1. Severance. The defendant's motion to sever the two sets of indictments (see Mass.R.Crim.P. 9[d], 378 Mass. 860 ) was denied after a hearing, and it is argued on appeal that the denial constituted prejudicial
error. It may be enough to justify the judge's order denying separate trials (a question which rested in the judge's sound discretion, see Commonwealth v. Jervis, 368 Mass. 638 , 645 ), to point out: (a) that the evidence pertaining to the theft of the car and the discovery of the toy weapon therein would have come in as evidence in the prosecution of the second set of indictments; (b) that in the Jervis case, supra, a similar set of facts (theft of a car, its use in a robbery, single trial of all charges) was found to warrant a denial of severance; and (c) that the defendant's motion to sever made no attempt to break off the larceny of the funds obtained with the purloined bank card from the indictment charging larceny of the car. There is no need to dwell on the issue, for we can discern no prejudice to the defendant by the single trial. Specifically, we can discern no confusion in his defense, no real risk that the jury might use the evidence of one set of crimes to infer guilt on the other set, and no chance that the jury might cumulate the evidence of the various crimes and find guilt when, if the two sets of crimes had been considered separately, the jury would not have so found. In the last analysis, the evidence of the defendant's guilt on all the charges is substantial, and no real issue as to innocence was raised at trial. On the whole record, we are satisfied that any possible error was harmless beyond a reasonable doubt. See United States v. Lane, 476 U.S. 438 (1986).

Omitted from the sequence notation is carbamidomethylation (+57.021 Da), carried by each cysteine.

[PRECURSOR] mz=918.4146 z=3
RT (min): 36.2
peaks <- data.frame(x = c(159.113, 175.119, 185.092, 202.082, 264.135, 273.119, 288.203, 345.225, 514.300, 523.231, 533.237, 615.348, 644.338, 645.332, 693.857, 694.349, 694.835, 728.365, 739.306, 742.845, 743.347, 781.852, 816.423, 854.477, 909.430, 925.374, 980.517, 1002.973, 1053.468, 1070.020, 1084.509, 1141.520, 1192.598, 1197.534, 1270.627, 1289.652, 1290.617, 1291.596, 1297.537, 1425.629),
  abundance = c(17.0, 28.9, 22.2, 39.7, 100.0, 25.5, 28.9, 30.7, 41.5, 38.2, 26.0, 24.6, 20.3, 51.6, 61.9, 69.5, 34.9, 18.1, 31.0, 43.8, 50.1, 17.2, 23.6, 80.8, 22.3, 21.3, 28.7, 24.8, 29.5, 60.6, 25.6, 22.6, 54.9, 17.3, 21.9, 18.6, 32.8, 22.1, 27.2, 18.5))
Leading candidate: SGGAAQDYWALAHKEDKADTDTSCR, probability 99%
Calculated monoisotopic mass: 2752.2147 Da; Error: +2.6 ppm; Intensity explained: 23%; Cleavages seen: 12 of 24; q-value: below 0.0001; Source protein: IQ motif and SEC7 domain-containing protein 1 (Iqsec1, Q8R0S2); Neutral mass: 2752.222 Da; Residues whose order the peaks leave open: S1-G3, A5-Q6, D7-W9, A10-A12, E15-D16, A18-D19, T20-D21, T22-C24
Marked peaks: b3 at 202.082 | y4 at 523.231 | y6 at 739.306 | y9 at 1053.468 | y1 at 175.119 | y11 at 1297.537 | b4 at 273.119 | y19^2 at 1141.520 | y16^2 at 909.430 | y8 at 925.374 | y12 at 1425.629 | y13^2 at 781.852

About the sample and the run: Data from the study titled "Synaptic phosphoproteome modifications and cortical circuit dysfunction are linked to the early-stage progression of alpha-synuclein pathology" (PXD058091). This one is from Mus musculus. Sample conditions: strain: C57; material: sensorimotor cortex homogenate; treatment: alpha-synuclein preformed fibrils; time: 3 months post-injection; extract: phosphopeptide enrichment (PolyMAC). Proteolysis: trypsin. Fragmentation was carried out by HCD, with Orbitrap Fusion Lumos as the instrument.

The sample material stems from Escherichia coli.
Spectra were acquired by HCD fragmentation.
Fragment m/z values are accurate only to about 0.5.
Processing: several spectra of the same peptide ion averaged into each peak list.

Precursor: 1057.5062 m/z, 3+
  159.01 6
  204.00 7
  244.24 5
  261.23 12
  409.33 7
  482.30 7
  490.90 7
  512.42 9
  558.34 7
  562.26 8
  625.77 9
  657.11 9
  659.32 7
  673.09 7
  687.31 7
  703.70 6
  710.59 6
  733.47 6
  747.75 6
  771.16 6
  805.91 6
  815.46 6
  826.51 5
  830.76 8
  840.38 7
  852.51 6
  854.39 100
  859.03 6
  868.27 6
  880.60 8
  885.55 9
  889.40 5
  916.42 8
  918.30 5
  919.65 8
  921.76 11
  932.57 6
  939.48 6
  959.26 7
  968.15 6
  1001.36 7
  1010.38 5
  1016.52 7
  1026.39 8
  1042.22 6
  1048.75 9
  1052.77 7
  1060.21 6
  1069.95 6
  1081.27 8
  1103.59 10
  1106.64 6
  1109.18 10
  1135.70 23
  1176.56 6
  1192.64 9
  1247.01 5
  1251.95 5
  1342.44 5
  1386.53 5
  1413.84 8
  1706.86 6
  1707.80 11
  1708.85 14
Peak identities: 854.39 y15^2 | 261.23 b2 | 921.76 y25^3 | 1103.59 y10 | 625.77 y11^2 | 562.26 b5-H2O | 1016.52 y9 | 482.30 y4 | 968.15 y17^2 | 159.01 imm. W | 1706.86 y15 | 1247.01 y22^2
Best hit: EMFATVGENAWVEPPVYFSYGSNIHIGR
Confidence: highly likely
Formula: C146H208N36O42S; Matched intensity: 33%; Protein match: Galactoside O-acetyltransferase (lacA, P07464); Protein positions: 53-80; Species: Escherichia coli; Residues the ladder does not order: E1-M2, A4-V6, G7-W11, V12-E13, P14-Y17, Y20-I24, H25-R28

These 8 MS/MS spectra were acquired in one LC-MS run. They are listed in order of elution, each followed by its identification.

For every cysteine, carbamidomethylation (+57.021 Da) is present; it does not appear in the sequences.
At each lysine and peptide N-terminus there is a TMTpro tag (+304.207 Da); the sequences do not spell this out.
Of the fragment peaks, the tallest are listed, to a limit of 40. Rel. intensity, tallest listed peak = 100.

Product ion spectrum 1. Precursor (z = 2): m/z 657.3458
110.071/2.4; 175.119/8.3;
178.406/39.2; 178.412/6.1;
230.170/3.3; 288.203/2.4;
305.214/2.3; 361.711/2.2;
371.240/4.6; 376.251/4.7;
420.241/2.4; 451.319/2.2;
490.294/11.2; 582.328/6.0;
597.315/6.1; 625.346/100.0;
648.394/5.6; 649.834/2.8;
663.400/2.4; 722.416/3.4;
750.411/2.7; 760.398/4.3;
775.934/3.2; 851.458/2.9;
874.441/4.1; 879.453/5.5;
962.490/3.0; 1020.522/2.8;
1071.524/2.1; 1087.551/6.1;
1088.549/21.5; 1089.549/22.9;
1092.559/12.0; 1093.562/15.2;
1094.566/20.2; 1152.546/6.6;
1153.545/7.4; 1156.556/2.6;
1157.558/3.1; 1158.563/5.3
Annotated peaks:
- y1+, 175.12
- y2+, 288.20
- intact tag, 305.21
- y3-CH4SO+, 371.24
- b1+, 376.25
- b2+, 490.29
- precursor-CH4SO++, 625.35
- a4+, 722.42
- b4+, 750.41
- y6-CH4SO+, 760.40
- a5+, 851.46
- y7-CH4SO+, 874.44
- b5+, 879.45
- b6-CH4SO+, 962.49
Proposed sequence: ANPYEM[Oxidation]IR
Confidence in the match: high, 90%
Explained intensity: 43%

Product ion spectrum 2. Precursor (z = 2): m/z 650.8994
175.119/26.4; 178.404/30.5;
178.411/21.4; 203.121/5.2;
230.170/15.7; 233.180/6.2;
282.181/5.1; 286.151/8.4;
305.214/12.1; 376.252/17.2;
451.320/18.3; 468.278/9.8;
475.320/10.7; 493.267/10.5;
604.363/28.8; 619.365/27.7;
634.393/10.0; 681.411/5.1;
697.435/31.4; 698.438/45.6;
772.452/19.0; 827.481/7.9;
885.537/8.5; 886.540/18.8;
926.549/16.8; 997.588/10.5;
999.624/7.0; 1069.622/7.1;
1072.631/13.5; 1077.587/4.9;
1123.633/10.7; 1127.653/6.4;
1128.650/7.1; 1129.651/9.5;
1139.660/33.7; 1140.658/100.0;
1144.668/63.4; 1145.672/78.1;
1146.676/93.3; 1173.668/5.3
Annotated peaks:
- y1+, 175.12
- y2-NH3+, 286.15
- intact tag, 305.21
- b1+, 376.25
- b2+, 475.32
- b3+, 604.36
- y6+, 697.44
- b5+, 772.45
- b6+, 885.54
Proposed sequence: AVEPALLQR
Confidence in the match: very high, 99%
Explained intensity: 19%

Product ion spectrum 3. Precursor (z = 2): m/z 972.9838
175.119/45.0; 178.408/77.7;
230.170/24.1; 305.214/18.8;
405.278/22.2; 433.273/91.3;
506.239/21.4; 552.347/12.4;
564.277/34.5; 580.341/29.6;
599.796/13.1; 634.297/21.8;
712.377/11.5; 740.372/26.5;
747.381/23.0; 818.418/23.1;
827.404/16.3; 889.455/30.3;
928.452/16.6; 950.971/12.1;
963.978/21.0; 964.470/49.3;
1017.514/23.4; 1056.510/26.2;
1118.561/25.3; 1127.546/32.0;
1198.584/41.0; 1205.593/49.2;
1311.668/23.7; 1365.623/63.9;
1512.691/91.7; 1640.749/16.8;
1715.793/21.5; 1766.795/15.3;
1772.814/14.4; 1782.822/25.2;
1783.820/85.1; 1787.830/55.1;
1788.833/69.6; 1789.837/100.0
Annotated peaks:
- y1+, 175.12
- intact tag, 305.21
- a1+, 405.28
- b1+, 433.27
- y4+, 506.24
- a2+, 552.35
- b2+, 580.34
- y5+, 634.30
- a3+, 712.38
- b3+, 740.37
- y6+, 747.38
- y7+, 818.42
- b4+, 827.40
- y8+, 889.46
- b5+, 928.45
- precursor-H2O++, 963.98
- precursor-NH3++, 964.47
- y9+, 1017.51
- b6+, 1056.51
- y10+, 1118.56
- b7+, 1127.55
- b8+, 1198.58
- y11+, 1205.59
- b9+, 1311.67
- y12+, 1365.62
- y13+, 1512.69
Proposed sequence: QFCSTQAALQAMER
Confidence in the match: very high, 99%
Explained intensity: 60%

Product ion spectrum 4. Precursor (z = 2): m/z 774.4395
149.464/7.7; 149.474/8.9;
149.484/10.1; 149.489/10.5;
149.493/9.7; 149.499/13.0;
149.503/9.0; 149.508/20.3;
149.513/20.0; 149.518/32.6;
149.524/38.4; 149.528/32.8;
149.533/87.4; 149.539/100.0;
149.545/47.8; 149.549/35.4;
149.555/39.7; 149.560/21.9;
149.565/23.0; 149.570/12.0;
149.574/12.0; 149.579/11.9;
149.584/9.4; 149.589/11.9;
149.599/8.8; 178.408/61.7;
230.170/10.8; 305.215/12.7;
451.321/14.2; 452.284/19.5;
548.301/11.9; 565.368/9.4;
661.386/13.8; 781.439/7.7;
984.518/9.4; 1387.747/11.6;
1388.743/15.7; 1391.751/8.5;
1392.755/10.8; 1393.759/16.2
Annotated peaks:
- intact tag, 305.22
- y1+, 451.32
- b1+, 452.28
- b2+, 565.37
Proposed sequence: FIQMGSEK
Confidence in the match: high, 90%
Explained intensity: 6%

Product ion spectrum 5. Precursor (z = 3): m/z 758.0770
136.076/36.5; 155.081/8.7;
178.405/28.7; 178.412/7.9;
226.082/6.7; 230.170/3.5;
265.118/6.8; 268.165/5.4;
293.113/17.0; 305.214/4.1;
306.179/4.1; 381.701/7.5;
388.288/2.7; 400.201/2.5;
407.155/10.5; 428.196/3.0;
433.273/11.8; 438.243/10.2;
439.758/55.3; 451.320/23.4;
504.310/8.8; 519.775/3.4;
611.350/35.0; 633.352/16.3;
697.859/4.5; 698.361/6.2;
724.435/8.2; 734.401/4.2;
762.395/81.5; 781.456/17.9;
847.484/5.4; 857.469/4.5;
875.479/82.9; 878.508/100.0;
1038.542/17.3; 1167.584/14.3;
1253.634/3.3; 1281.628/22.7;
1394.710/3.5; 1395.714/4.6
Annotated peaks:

2. Required finding. The motion for a required finding of not guilty on the charge of armed assault with intent to rob was properly denied. To convict on that charge, the prosecution was not required to prove that the victim had been put in fear by the toy gun (although such a conclusion reasonably can be inferred from the victim's testimony). The offense was one for the jury based on the testimony that warranted findings: (a) that the defendant, as part of a joint venture, had assaulted the victim with a dangerous weapon (a toy gun suffices if the victim believes it to be real, see Commonwealth v. Henson, 357 Mass. 686 ; Commonwealth v. Tarrant, 367 Mass. 411 , 415-416 ; Commonwealth v. Perry, 6 Mass. App. Ct. 531 , 533-536 ; Commonwealth v. Nicholson, 20 Mass. App. Ct. 9 , 17 ); and (b) that he had or shared an intent to rob the victim. See Nolan, Criminal Law Section 323 (1976).